High grades at surface mines are quickly going the way of the dodo, and mining companies looking for economic deposits may be tempted to descend deeper at active mining operations, where attractive grades are often found.
But deep mining comes with an additional set of challenges, and may not be as economically rewarding as mine operators may hope.
Expanding to depths below 1,500 meters comes with its own set of complications and operational intricacies, Steven Rusk, Stantec's Vice President for Mining, told Mining Magazine.
"One of the challenges with deep mining is that it costs more to do everything," Rusk said. "These days, benchmarking is quite popular. People like to look at benchmarks, it shows a kind of ballpark for mine expansion costs. But not everyone knows they're always going to be on the far-right side of the graph" where costs are highest.
"You need the grade to support the additional costs [of going deeper], so how you evaluate and outline the ore body is something that will change as well."
Descending more meters into the earth will also require a fundamental shift in nearly every aspect of operations.
First among these changes is approaches to safety, Rusk said.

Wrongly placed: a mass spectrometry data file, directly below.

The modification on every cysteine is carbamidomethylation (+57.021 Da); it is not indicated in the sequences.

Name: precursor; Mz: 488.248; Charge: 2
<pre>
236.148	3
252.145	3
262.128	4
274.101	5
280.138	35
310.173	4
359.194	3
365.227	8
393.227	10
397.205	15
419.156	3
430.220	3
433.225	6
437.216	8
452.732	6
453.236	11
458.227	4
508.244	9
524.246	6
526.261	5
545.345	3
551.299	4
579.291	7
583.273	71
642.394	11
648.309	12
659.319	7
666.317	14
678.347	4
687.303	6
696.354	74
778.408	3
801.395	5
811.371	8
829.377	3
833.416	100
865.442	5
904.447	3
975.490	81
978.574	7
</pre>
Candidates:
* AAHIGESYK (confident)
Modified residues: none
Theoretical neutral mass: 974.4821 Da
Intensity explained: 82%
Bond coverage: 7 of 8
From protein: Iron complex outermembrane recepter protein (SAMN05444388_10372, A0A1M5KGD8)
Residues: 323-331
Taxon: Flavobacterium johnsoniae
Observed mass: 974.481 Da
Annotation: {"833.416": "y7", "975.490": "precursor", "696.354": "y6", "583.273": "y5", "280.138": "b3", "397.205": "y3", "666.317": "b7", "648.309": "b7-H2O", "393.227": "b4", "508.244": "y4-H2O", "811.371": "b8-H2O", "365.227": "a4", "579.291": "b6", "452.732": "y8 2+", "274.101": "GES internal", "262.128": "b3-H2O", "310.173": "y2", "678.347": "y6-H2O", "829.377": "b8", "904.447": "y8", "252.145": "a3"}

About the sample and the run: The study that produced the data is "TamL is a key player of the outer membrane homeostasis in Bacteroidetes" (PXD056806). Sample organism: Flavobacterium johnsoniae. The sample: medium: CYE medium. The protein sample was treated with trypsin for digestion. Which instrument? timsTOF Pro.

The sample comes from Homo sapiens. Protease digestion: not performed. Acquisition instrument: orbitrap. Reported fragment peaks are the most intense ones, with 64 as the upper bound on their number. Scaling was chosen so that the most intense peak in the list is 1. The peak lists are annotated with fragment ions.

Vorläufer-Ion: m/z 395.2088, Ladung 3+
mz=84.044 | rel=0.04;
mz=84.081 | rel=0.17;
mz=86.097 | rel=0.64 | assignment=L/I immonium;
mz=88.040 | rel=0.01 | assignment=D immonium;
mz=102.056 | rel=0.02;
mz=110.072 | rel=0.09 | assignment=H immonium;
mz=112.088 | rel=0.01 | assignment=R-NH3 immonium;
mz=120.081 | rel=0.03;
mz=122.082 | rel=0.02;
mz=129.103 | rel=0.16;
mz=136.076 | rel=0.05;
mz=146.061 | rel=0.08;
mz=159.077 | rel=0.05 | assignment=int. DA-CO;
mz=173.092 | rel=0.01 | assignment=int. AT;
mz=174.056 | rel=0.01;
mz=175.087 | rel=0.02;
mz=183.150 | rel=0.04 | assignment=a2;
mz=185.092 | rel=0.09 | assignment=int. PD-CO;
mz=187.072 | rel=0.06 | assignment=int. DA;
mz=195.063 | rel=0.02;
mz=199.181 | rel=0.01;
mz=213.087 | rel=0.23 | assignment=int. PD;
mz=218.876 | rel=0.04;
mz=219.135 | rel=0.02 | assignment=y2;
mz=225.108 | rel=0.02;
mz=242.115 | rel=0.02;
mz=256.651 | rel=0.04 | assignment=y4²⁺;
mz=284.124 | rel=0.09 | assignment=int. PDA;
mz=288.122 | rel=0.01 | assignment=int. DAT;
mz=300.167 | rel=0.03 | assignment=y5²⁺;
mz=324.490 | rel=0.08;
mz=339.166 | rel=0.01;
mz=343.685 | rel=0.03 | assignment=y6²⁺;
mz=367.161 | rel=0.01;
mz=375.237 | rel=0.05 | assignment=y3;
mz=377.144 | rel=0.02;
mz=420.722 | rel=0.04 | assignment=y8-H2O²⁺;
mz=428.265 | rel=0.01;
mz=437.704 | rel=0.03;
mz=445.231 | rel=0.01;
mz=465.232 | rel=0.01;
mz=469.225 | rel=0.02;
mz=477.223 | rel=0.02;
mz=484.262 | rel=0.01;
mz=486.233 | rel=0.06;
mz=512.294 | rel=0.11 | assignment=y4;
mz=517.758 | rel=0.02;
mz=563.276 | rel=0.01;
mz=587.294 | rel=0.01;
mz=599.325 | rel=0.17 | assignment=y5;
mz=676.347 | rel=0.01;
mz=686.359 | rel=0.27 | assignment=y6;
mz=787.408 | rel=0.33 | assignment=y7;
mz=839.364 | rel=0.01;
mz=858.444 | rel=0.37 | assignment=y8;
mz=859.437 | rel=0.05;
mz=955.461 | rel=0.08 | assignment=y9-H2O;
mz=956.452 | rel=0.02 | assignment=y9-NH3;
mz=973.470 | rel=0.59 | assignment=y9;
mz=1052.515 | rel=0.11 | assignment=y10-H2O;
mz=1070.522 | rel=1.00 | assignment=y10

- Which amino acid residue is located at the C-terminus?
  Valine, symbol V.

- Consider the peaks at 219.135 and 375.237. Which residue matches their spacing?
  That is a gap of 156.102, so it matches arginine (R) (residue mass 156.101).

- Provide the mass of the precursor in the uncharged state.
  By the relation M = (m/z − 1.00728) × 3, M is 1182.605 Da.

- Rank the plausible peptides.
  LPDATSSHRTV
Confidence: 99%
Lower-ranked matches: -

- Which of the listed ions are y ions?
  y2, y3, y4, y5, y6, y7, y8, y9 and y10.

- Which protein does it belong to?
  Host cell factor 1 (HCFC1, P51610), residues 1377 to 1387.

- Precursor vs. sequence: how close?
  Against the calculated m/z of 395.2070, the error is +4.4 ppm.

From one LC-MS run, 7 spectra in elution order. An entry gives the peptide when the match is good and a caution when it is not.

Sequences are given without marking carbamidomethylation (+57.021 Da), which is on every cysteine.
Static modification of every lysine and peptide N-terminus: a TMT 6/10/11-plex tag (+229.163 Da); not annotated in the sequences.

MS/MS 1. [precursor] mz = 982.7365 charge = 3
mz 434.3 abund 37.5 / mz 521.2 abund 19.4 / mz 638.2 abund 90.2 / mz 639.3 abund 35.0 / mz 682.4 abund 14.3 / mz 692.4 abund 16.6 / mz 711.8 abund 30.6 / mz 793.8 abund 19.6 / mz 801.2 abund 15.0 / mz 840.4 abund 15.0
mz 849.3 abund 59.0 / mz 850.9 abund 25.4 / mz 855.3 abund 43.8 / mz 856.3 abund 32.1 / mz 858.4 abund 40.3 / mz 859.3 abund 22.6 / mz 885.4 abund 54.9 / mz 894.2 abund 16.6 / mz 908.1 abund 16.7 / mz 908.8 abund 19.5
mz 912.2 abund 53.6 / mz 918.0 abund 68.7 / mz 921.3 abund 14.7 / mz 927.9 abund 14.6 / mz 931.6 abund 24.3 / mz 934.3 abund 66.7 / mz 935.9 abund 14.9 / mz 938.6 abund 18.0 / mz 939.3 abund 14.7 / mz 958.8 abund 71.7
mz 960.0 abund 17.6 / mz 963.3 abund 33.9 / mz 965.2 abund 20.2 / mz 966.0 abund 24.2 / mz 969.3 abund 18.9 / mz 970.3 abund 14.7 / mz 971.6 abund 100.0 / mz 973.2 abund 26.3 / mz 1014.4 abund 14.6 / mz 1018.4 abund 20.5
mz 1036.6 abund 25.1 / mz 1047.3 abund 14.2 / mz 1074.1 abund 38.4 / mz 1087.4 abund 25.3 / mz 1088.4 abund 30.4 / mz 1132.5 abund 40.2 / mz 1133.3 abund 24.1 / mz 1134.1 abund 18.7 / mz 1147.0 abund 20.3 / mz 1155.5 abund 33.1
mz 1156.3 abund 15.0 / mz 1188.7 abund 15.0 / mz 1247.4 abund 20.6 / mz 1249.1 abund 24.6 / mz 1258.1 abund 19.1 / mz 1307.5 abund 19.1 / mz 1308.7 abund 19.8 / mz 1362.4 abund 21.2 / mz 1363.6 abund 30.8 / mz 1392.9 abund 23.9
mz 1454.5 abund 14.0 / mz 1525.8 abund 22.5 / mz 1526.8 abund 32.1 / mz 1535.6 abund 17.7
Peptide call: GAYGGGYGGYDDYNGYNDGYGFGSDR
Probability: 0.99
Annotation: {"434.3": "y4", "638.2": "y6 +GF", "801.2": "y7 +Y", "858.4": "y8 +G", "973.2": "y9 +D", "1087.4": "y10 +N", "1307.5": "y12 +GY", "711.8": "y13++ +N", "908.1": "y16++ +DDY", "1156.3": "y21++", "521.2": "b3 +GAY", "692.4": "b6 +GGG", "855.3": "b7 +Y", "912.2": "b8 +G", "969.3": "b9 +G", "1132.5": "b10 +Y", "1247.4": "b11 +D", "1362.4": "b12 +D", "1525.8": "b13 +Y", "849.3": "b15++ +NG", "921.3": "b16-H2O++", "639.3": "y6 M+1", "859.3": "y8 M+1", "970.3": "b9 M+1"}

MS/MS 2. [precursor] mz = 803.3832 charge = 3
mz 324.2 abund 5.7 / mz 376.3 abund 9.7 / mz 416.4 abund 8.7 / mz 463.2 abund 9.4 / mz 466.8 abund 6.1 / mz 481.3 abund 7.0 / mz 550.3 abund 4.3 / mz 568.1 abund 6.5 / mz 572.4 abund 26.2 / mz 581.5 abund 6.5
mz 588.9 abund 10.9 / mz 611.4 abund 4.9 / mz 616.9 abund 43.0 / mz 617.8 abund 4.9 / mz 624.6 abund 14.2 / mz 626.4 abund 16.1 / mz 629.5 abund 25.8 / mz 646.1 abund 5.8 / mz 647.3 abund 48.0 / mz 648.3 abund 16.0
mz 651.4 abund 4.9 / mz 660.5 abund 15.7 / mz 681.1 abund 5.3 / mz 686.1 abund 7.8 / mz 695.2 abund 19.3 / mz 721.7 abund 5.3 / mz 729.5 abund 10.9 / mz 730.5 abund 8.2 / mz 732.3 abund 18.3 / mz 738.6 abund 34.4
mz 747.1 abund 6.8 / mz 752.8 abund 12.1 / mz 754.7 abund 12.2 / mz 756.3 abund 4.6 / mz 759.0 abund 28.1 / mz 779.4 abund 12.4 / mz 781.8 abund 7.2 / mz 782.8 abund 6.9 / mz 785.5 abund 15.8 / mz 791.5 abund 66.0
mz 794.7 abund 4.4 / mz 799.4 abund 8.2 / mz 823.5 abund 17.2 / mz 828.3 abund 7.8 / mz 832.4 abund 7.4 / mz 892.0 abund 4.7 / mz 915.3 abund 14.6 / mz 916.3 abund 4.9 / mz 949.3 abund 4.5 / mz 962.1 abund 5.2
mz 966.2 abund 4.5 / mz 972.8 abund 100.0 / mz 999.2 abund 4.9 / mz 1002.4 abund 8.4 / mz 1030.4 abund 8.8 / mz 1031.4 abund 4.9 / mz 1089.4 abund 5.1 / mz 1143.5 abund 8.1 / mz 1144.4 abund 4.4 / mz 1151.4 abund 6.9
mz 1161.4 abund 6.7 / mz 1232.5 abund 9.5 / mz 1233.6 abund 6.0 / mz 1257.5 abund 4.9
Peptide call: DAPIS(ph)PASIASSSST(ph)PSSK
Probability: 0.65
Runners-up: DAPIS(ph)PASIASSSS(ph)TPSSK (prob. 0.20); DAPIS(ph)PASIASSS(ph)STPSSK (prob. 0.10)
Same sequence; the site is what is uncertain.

"If you have an area prone to rock bursting, it can be quite hazardous," he said.
"Even simple things like drill and blast holes in high-stress ground, the holes are not round - they hold a different volume of explosives as they turn into egg-shaped holes. You might have to change the powder factor, how many explosives you use, how much you have to drill," he said. "If the explosives don't fit into the hole, you'll need a bigger hole."
Sinking shafts is also more complicated the deeper mining operations go, Morgan Lekstrom, chief executive of mining junior Silver Hammer, said.
"Sinking shafts is probably one of the biggest challenges in mines going deeper," Lekstrom, who has worked on deep-mining projects in Indonesia and Mongolia, said.